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Your business’ reputation depends on your supplier delivering quality products on time so you can fulfil customer orders. A supply agreement, a contract between the supplier and your business, helps ensure this happens. Furthermore, a good supply agreement will protect your interests if your supplier fails to meet its obligations. This article explains eight key clauses that your supply agreement should have.
The first issue your supply agreement should address is price. Some key issues to consider when drafting your pricing clause include:
- how you will pay for the goods;
- whether there any minimum order requirements that the parties must agree to;
- whether the price is per unit or delivery unit such as a box or pallet;
- whether there is a discount for buying goods in bulk; and
- whether your supplier has the right to change the price of the goods, for example, through a schedule of prices published online or a CPI adjustment.
You may wish to secure a set pricing structure with your supplier for a specific period of time, such as one year. Set pricing provides benefits to both parties. It allows you to budget for the year ahead and offers your supplier a higher likelihood of receiving regular orders from your business.
The volume clause will address the volume of the goods to be supplied and their delivery. You should consider whether the supplier requires a minimum purchase volume for the supply contract term. Alternatively, they may impose a minimum order amount for each delivery. While large orders can come with discounts, your business may lack the necessary storage space. Consequently, a lower-volume, regular supply may be more suitable for you.
Therefore, you should also consider storage and delivery times such as:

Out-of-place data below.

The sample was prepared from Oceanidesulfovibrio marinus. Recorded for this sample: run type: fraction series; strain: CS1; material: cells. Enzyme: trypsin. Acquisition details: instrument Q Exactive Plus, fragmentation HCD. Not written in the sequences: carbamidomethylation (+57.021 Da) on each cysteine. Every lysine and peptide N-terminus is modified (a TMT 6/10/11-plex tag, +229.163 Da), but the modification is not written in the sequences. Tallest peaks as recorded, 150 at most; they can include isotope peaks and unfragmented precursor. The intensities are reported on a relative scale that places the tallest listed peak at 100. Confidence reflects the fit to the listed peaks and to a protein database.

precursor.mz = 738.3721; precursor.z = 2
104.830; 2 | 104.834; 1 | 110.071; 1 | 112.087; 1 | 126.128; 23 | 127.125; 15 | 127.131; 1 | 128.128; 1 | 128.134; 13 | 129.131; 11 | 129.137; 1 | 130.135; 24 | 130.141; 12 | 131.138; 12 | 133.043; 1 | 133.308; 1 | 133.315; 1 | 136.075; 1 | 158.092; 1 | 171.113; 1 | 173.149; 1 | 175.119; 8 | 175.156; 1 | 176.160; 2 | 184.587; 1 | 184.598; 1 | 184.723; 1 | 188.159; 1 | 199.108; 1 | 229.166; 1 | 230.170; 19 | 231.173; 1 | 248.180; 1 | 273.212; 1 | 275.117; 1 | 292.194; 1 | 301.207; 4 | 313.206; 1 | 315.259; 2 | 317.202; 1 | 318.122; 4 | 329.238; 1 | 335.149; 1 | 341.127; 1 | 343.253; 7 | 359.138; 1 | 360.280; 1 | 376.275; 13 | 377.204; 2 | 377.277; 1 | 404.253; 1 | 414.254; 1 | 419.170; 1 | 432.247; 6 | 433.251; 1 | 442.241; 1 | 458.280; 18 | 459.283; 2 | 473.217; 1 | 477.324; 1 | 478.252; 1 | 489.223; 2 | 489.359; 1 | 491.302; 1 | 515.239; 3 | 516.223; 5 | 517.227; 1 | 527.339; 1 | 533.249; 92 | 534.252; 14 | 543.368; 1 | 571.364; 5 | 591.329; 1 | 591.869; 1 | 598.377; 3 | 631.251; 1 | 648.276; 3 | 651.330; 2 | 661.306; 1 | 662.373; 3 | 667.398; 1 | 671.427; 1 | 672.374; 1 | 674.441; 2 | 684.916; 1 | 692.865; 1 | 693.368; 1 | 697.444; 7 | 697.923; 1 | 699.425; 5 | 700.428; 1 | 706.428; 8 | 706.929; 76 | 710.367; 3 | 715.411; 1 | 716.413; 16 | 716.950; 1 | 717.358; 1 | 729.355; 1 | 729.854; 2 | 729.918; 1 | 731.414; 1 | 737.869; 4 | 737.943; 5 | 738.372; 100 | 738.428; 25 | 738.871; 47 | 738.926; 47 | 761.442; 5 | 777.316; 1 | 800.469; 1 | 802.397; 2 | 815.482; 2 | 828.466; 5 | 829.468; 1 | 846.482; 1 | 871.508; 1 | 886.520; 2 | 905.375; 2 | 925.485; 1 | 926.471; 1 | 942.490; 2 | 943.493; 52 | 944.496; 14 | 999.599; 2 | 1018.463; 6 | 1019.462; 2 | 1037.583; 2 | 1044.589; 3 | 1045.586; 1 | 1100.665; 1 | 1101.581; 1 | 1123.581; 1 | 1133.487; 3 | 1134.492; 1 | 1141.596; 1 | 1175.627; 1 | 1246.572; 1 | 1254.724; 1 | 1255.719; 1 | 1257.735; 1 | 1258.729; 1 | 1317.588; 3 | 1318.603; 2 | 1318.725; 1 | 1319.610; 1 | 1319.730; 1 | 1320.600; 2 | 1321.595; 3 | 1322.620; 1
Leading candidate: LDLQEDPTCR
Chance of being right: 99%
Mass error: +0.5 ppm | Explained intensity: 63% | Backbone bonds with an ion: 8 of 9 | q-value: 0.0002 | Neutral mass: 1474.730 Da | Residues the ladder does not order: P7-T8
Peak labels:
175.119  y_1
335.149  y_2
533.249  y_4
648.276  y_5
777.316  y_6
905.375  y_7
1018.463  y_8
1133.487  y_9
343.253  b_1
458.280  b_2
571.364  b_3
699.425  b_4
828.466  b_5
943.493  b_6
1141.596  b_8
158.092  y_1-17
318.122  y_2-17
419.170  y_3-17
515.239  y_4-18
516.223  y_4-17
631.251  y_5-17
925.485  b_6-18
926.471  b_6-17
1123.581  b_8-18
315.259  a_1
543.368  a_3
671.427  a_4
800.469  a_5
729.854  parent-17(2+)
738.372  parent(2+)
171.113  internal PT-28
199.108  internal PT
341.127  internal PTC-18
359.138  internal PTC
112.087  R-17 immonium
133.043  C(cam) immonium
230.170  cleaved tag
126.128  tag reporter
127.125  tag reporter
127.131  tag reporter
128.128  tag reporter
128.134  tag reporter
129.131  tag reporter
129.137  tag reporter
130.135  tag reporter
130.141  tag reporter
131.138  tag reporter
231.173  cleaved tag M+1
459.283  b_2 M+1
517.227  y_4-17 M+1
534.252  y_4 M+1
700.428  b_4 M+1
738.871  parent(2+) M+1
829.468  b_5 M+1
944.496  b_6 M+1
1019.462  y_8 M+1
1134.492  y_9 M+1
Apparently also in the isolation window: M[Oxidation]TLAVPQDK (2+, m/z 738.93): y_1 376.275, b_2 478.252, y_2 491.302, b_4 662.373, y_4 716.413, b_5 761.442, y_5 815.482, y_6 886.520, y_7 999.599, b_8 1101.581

- how you will store your items and the accompanying costs;
- the speed and price of delivery;
- whether there are regular delays in delivery;
- likelihood of stock availability;
- the point at which risk and liability over the stock pass to you. This may be upon dispatch from the supplier or once you receive stock; and
- any obligations on the supplier following delivery to buy back goods you do not want.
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The payment clause will describe how you make payment to your supplier. Relevant questions to ask include:
- how you will pay your supplier;
- whether you will pay in advance or once you receive and check the goods;
- whether you will pay at regular intervals, such as monthly billing; and
- whether you will pay for taxes, transportation insurance (if any) and delivery costs.
If you do not have a trusted, established relationship with your supplier, you may wish to pay through a payment platform such as PayPal or Stripe. These platforms are PCI DSS compliant in their storage of credit card and account information and have established dispute-resolution processes. For example, if you receive goods of unsuitable quality, PayPal allows you to file a dispute and will put the payment on hold until you reach an outcome.
A requirement to provide regular forecasts is a useful clause to insert into the supply agreement for both the supplier and purchaser. The forecast is often about the number of goods that a purchaser is required to purchase, that is, the minimum purchase order.